Like any product, there has to be updates and improvements in capabilities and that goes for malware as much as anything else.

So it is no surprise a variant of the Nymaim dropper is adding new capabilities to the marketplace like new obfuscation and delivery methods, and the use of PowerShell.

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In existence since 2013, Nymaim has mainly seen action as a dropper for other threats, including ransomware and banking Trojans.

The malware has not attracted too much attention since 2013, until this year, when ESET researchers reported seeing a 63 percent hike in infections over the same six-month period last year.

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Verint’s research team found this Nymaim variant serves as substantial evidence of two significant trends:

• The re-emergence and evolution of the Nymaim family. Not only is the malware family definitely back in action, it has gone through some dramatic changes.
• Another example of how even relatively widespread threats are employing significantly more advanced methods of attack, distribution and obfuscation that not that long ago, would have been found in only the most advanced and targeted threats. This trend is just getting stronger and means that “advanced” threats will continue to affect a wider range of victims than ever before.

Nymaim had replaced drive-by downloads as the delivery mechanism with spear-phishing emails carrying Macro-enabled Word documents, researchers said. It also appeared the attacks targeted high-level managers.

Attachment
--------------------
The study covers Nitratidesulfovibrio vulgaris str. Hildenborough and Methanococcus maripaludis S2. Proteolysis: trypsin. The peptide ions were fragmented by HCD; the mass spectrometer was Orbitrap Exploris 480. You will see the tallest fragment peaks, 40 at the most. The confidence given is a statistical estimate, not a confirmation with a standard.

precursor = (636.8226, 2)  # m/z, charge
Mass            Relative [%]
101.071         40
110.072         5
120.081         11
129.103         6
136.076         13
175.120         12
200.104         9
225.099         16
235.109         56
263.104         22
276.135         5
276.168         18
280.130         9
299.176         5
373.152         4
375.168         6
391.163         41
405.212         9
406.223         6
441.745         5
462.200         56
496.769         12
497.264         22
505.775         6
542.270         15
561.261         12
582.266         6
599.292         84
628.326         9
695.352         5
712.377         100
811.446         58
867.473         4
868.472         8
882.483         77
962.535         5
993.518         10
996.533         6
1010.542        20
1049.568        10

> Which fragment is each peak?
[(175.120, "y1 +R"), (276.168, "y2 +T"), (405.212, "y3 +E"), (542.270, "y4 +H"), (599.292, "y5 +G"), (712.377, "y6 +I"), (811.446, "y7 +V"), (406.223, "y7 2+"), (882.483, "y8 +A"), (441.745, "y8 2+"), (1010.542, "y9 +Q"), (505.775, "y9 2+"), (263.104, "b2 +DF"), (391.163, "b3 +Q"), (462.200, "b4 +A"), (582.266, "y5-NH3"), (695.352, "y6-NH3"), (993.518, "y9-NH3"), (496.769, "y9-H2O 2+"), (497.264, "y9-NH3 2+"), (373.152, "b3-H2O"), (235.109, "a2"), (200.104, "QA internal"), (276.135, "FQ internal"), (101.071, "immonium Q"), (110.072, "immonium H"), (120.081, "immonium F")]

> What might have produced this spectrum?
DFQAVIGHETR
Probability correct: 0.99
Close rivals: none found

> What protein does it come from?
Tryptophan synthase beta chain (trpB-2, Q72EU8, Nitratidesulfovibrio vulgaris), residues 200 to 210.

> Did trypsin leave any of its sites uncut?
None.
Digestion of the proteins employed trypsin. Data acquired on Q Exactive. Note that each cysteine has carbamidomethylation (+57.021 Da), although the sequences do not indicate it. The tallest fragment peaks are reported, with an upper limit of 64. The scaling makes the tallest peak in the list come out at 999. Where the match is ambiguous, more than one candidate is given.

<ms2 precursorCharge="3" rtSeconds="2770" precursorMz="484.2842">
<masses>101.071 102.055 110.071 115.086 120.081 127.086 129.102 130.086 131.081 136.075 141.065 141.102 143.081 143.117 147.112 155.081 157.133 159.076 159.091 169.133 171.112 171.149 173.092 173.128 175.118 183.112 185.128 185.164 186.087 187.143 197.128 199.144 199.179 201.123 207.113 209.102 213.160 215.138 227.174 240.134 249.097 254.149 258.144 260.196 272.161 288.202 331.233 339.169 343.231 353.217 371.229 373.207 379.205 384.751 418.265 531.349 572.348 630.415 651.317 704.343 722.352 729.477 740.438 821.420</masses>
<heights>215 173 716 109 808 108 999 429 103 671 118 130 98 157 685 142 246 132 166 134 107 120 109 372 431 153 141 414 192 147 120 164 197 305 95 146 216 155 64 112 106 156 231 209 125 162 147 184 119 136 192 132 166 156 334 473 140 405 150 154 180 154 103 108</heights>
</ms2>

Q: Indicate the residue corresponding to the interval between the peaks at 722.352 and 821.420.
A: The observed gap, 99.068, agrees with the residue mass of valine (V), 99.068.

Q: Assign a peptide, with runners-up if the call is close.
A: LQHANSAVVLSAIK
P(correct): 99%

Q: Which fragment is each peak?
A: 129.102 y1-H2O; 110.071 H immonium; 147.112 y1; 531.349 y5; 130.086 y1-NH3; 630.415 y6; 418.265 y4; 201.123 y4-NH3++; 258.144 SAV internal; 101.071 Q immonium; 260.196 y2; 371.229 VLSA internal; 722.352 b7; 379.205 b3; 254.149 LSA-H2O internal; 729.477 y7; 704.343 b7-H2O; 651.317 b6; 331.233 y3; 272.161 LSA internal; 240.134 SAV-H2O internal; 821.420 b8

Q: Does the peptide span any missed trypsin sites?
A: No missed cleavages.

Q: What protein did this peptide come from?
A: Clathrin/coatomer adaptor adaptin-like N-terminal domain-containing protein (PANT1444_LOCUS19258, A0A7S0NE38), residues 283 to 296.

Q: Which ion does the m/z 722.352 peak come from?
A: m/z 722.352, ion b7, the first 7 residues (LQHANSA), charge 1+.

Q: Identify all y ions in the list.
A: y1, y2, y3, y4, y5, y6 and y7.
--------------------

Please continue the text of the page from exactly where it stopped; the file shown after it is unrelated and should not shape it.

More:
One malicious email supposedly came from a corporate financing manager and sent to a VP of human resources. The message was well designed and it included the recipient’s full name and office address.

When victims open the attached file, they are presented with a “protected” document and instructed to enable content, which leads to Macro code getting executed. Researches aid said strings and Macro methods ended up obfuscated to prevent analysis.

One new feature is the use of PowerShell to download a first-stage payload. However, before the payload downloads, the macro code queries MaxMind’s GeoIP services. The response obtained from this query is analyzed to determine if it includes various strings that could indicate the presence of security or analysis tools.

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